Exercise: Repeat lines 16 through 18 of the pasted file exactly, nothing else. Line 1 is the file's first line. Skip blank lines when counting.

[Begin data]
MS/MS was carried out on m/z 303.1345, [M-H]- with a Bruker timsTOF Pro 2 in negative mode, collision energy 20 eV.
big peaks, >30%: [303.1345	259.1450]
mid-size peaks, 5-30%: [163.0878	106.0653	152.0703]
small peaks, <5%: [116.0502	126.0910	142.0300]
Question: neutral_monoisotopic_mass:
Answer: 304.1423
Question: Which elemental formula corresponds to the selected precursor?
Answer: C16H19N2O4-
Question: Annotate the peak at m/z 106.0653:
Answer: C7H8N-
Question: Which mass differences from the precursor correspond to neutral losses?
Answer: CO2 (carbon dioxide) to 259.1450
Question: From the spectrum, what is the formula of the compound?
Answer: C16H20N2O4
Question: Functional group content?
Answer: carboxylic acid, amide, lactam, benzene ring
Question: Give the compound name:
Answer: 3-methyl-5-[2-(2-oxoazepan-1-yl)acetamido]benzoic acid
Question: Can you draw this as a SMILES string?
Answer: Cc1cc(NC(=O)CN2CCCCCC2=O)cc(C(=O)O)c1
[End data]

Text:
Answer: carboxylic acid, amide, lactam, benzene ring
Question: Give the compound name:
Answer: 3-methyl-5-[2-(2-oxoazepan-1-yl)acetamido]benzoic acid